All tokens, keys, etc should be read from a local config file, databag, etc. The less these tokens see the light of day the better
@mattyjones I can add this to the queue, just so you're aware implementing this would be a breaking change.
The aws-sdk gem provides all the necessary outlets for setting credentials. It will either a) pull them from the metadata server if you're using a role (preferred), b) pull them from environment variables or c) pull them from a file (I think it's ~/.aws/credentials). As part of the refactoring issue I'll pull out the key options and that should resolve this.
@bkett What are your thoughts on the matter, I don't want to come off as pushy but Sensu is built for the cloud as are many of these checks. Taking that into account, tokens, keys, creds should be highly discouraged from being commandline args.
What I ended up doing with the github plugin and a few others I wrote for myself was leave the current functionality intact and then set
short: '-t TOKEN',
long: '--token TOKEN',
description: 'Github OAuth Token',
File.readlines(File.expand_path('~/.ssh/git_token')).each do |line|
It's quick, dirty, and cheap but it does the trick for now.
I am going to reach out to Sean as well and get his thoughts. The gems are in an alpha state for this very reason, they should be considered unstable at this point. When the move to 0.0.1, is made, breaking changes will not be as easy, if at all possible so I am trying to get as much refactoring out of the way now before everybody has to make configuration changes every few days because we break something else.
@bkett I use roles for this in my Chef env. The standard why we do things is set
default[aws][conf][security][key] = ''
Then we overwrite it with the role when being deployed or locally in the Vagrantfile for development and testing.
@mattyjones So to address the first point, this is something we can't really have both ways; either we will allow keys to be specified via CLI or we won't. I like the idea of following the aws-sdk practices and saying for requests to the aws api you should follow one of the three options I outlined in my earlier comment. So I'm for removing these options.
As for your second point, I am not quite sure that applies to these checks. For one thing, Sensu isn't going to be pulling aws credentials from your role/data bag because it's making a call directly to the AWS sdk which as I outlined in my above post is only going to pull credentials from one of those three places. Now if the sensu wrapper cookbook is setting credentials via data bag or role, then that will continue to work just fine.
Really the only people removing these options will affect are those who are hardcoding the credentials into their wrapper cookbook recipes, which we should not be encouraging and is not the recommended practice by Amazon.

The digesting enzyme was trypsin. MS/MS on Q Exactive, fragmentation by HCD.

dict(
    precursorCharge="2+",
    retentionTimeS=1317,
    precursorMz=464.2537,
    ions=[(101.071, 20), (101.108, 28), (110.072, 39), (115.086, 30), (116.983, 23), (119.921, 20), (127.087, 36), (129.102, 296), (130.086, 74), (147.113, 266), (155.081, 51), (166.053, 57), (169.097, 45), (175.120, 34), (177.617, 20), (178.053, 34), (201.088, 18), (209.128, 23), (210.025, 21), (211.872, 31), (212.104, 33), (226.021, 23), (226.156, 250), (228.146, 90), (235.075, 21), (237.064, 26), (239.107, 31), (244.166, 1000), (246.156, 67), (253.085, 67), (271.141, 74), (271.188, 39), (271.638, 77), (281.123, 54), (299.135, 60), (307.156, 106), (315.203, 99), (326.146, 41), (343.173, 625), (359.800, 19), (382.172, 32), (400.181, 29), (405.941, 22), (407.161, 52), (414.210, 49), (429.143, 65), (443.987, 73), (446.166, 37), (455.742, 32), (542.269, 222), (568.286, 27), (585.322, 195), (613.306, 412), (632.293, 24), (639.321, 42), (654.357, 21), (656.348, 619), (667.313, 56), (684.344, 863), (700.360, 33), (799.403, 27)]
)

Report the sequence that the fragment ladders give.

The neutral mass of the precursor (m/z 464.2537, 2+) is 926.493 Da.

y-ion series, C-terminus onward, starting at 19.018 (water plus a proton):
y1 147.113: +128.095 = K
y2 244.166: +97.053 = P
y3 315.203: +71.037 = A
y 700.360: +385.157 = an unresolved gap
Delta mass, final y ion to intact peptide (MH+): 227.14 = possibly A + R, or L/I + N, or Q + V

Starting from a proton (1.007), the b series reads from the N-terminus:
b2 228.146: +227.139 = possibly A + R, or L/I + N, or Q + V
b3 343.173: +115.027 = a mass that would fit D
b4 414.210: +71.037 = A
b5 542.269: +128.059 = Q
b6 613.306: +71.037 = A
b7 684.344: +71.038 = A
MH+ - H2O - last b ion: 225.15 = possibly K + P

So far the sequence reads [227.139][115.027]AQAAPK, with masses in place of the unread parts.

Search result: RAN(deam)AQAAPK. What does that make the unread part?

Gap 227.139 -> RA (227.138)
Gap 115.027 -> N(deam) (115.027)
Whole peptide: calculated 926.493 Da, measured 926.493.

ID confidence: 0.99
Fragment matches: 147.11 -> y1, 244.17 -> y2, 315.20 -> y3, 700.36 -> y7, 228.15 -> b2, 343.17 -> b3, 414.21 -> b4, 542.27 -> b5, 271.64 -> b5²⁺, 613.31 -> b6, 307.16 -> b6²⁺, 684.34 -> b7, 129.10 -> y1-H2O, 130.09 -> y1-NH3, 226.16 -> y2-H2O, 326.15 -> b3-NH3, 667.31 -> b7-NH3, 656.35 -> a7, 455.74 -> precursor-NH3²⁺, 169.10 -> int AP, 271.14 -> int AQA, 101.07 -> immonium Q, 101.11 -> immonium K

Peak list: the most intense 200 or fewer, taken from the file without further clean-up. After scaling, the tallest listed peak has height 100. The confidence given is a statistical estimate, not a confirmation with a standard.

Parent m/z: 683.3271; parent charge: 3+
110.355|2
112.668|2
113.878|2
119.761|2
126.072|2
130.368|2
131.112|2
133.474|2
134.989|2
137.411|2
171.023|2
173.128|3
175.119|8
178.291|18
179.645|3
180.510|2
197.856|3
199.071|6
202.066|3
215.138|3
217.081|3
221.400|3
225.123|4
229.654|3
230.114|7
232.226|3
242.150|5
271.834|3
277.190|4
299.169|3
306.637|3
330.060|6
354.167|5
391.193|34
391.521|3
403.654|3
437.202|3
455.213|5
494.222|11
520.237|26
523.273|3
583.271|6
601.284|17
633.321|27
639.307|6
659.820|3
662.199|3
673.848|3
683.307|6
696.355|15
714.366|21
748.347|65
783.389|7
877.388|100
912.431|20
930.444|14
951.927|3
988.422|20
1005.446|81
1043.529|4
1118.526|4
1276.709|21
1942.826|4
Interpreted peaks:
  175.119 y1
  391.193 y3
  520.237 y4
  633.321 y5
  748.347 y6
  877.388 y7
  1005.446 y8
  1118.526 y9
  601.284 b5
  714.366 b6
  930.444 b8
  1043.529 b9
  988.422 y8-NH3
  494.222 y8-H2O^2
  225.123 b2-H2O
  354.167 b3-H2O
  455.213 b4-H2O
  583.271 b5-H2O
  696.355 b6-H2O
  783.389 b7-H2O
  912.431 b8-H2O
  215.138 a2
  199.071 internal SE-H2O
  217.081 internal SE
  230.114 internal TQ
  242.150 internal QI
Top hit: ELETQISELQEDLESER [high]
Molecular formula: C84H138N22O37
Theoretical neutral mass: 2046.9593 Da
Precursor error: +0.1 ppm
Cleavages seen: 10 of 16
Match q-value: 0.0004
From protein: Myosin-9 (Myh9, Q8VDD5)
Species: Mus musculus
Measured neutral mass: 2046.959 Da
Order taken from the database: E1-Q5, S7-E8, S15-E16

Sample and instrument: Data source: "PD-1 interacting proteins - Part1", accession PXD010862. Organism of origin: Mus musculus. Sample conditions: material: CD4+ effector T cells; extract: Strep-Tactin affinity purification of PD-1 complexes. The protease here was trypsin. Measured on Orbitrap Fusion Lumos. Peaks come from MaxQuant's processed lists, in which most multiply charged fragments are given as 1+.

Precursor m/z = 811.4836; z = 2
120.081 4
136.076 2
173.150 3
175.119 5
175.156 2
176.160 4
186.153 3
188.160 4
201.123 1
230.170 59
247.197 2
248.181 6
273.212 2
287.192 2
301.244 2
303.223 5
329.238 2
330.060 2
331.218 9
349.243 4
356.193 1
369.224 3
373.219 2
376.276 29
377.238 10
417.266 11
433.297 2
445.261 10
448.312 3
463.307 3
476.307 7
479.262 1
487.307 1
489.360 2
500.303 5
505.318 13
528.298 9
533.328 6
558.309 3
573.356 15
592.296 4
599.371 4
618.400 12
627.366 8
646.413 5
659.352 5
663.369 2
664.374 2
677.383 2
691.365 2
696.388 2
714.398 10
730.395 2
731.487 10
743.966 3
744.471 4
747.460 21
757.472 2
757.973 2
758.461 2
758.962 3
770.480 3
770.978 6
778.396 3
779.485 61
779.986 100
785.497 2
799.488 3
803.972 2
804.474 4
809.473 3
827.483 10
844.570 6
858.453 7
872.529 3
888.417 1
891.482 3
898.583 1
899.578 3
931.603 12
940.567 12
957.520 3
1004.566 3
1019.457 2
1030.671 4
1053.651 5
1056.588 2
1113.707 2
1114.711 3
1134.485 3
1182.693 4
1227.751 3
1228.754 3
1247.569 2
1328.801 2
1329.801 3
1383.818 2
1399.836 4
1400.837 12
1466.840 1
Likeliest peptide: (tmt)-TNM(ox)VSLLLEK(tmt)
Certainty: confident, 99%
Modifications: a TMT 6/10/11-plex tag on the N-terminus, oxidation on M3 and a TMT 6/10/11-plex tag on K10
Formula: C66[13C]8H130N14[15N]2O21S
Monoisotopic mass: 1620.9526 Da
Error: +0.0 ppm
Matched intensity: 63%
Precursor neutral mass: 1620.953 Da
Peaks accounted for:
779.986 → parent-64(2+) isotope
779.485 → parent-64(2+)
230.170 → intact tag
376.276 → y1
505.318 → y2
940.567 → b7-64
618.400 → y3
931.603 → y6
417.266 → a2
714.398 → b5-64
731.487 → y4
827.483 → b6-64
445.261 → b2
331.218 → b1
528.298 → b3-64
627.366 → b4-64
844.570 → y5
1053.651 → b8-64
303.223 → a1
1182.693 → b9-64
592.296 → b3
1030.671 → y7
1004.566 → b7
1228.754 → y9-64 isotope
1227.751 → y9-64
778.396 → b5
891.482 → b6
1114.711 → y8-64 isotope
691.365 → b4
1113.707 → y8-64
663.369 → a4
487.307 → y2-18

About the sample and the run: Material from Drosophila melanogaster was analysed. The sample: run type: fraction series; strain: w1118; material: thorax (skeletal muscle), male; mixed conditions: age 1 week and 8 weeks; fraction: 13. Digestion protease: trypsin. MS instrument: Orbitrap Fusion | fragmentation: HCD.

As soon as I submitted this I realized that you could be pulling the credentials into the check via databag or role on the CLI. Not sure if we should continue supporting this use case.
@bkett I sent something out to the mailing list on this to try and get a wider feedback loop going.
As to your first point, if I can't have my cake and eat than thats fine, I say going all in with the SDK and say no to CLI period. Again I am open to thoughts but even setting the key as an attribute at some point exposes it on the commandline.
EDIT: Not sure how the aws-sdk works but in Python when using boto, I had a boto.cfg file that stored everything for me and I would just call it. Possibly the aws-sdk allows this as well.
@mattyjones Yeah, if we allow my edited case where you can supply the key via data bag, that also allows you to hardcode it. I just don't see a way to avoid that situation without removing the option completely. I'm going to proceed along these lines and if it's decided we don't want to go down this route then after I submit the PR we can adjust accordingly.
@mattyjones It does, hence my note about ~/.aws/config
I am very +1 on 'use environment' etc. See: http://12factor.net/config
With EC2, you can use IAM Profiles to completely remove the need for sharing access keys at all.
There are certainly libraries out there that do not respect this. Which means in some cases it may seem like you have to pass that data in via the command line. But Ruby has the ENV class as well, so you can simply ENV.fetch('FOO') and be on your way.
You can still pass data down from Chef node attributes and store it in a way that it is present in the working environment of an application. That may require refactoring some Chef recipes, and it may require you to think about your deployment differently.
If you're truly paranoid you can employ a tool like https://github.com/whilp/envcrypt to secure your environment variables at rest. While your application is running, its environment as well as command line arguments are available with a few arguments passed to ps, and they're readable in /proc.
I would like to see this implemented and us relying on aws-sdk to pull the credentials. The ruby sdk already supports environment variables and several other mechanisms.